November 7, 2012 10:43 am
New Yorker reporter Ryan Lizza said this morning that after months of campaigning, the result of the 2012 election “was a huge victory yesterday for math.” Wired called 2012 “the nerdiest election in the history of the American Republic.” XKCD’s Randall Munroe published a comic this morning captioned: “To the surprise of pundits, numbers continue to be best system for determining which of two things is larger.”
Independently of President Barack Obama’s win last night, this year’s campaign was one in which numbers trumped gut. “2012 was about data and memes,” Wired wrote. “Your social media habits, browser history and mobile apps usage were goldmines for national politics.”
Part of this story is about the accuracy of pollsters and prognosticators. Wired:
Nate Silver of The New York Times completely reshaped [election] coverage. Silver steadied the nerves of liberals and rattled the teeth of conservatives, all through a proprietary model of poll aggregation and weighting. Silver, who called the 2008 election with stunning accuracy, sought to do for politics what sabermetrics did for baseball: Factor out as many subjective judgments as possible, to determine who would win the race.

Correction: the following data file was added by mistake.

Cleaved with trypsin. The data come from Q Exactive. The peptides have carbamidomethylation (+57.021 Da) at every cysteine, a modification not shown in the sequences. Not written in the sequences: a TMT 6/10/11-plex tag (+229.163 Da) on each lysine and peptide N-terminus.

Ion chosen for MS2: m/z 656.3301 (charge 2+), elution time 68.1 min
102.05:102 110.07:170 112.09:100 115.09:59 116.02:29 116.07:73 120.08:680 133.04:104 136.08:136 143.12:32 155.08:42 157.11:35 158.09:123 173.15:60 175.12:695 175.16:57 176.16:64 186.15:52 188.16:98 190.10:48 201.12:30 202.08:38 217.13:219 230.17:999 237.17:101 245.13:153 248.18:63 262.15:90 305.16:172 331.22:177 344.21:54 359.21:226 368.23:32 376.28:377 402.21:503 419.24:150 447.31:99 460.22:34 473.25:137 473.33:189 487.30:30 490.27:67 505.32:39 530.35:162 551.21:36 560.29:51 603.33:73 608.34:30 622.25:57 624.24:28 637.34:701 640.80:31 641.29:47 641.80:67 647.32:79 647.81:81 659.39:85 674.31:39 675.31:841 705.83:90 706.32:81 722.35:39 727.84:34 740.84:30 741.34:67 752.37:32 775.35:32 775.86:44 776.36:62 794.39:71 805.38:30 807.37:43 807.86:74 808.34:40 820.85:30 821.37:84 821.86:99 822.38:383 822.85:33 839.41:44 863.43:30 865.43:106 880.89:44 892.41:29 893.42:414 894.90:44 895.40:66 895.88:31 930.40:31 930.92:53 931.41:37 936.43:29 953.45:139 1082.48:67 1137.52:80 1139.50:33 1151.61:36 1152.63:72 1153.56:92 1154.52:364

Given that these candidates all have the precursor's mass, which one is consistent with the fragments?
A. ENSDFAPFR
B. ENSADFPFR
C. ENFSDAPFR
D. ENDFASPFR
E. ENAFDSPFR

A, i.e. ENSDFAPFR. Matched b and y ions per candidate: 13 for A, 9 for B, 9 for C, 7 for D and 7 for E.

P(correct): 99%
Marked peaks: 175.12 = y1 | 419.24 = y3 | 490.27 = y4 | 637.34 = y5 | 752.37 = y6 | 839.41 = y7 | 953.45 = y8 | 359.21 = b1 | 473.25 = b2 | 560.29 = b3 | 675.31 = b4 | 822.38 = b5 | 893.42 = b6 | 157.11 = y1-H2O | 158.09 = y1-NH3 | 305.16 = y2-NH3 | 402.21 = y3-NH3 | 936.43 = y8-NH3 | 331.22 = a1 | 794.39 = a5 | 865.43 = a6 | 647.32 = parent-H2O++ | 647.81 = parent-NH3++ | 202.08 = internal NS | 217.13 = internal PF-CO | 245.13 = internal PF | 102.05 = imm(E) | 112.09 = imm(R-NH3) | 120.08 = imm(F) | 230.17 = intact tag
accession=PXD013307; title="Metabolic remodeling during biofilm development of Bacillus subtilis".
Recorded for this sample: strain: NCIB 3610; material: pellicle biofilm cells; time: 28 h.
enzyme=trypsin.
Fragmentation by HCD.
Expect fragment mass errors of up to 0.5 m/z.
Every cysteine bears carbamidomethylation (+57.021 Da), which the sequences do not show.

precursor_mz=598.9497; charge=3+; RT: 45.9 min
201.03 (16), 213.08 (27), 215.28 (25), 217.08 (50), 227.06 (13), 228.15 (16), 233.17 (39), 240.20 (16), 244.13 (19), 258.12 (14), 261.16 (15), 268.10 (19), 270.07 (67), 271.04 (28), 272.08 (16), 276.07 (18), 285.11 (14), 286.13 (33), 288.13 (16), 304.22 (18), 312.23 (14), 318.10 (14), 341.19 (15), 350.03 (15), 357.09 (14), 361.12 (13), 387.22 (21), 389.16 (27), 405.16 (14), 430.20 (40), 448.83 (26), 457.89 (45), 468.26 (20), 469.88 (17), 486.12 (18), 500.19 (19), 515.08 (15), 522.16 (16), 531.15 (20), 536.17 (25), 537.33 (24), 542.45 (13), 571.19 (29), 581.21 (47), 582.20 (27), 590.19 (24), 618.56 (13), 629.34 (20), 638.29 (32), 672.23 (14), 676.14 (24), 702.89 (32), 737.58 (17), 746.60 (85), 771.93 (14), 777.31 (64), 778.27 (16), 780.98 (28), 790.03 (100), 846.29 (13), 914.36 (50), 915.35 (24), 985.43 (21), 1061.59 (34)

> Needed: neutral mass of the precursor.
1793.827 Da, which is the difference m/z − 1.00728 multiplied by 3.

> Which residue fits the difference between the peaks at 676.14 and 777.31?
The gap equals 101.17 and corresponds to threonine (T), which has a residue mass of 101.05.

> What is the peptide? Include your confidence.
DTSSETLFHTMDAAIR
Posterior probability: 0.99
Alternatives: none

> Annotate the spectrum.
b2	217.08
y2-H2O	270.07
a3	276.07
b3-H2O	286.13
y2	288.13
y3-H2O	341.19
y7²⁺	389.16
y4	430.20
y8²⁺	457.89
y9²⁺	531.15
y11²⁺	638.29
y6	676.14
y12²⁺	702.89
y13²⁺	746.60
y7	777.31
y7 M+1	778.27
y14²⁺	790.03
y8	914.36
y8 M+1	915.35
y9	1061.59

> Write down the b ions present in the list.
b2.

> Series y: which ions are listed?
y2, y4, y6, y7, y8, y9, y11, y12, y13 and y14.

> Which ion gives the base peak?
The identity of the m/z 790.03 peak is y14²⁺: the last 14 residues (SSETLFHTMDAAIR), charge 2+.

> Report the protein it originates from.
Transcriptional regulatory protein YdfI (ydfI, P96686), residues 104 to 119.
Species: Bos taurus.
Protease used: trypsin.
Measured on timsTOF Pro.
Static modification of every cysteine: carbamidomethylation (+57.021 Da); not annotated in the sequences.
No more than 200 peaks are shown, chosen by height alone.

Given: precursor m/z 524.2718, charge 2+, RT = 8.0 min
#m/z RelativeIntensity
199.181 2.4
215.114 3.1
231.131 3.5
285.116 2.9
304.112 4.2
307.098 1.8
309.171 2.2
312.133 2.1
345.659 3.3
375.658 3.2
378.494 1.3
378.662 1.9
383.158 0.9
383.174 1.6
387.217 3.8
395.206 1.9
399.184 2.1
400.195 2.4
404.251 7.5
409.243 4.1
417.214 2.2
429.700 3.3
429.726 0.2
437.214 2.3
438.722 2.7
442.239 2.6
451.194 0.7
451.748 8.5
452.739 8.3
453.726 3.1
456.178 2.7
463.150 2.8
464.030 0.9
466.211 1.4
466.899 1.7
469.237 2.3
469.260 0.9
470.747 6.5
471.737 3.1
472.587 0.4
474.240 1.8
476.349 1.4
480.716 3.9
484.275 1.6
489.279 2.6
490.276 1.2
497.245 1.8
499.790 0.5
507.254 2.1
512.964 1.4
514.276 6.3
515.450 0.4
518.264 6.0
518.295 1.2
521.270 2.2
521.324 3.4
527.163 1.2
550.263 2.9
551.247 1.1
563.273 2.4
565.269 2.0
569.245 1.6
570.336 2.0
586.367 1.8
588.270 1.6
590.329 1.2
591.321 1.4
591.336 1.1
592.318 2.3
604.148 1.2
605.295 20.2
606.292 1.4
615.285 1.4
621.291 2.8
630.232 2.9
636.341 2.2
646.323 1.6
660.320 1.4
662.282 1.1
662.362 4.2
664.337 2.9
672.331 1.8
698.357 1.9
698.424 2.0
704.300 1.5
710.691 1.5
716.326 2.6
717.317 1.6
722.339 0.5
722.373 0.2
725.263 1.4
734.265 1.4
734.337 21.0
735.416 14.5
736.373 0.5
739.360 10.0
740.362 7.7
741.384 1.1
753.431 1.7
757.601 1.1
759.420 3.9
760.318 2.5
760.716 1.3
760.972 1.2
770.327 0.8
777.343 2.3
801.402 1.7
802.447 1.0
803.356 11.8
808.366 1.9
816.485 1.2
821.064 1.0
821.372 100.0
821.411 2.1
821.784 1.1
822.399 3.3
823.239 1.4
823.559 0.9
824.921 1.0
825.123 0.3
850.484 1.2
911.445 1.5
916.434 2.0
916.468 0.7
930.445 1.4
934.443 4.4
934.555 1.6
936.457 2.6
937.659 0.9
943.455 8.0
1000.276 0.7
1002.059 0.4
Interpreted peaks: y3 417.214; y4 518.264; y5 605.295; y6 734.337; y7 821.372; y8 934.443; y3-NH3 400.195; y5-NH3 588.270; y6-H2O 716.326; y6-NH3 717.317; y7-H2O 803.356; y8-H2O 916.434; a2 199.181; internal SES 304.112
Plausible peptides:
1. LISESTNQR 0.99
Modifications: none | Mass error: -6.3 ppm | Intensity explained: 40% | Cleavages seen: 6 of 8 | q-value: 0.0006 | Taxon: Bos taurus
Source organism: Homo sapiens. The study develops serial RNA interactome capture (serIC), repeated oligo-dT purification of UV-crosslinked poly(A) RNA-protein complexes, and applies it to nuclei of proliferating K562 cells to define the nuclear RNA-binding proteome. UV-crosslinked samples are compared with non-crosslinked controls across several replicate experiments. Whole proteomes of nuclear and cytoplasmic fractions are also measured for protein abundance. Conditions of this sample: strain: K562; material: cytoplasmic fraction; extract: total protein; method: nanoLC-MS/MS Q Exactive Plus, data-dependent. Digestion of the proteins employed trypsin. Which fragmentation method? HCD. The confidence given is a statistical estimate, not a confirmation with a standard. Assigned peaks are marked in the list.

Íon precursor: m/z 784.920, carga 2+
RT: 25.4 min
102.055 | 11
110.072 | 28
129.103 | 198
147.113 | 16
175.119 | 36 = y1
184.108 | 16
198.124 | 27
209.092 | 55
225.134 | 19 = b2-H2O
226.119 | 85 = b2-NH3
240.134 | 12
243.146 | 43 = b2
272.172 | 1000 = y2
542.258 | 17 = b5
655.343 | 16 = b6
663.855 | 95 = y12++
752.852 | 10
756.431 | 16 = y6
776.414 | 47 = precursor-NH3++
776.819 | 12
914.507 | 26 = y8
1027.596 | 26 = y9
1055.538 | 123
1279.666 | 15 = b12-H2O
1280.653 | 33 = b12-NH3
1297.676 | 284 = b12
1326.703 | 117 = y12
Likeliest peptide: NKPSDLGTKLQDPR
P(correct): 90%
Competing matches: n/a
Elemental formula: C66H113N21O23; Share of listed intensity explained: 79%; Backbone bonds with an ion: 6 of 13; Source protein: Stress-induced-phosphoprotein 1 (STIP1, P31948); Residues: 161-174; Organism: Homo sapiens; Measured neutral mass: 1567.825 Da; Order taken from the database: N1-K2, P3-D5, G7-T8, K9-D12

But poll aggregation came under fire because it was predicting an Obama win. As Esquire writes, “Stephen Colbert had the line that defines this election: ‘Math has a liberal bias.’” Those numbers, though, turned out to be accurate. Even those not ready to anoint Silver, the number-crunching poll analyst whose blog is published by The New York Times, as a genius, saw in this election a victory for numbers. Slate wrote that Silver’s accuracy “means that polling works, assuming that its methodology is sound, and that it’s done repeatedly.”
The other part of the story is about the new role of data in political campaigns. The Obama campaign put a particular emphasis on this strategy, as Time reports:
From the beginning, campaign manager Jim Messina had promised a totally different, metric-driven kind of campaign in which politics was the goal but political instincts might not be the means. “We are going to measure every single thing in this campaign,” he said after taking the job. He hired an analytics department five times as large as that of the 2008 operation, with an official “chief scientist” for the Chicago headquarters named Rayid Ghani, who in a previous life crunched huge data sets to, among other things, maximize the efficiency of supermarket sales promotions.
Whether or not that’s what won the president re-election, political professionals tend to take seriously strategies associated with winning campaigns. In elections to come, campaign managers will, likely as not, put even more emphasis on data than they have in the past. If math and data were running in 2012 for a starring role in politics, they won.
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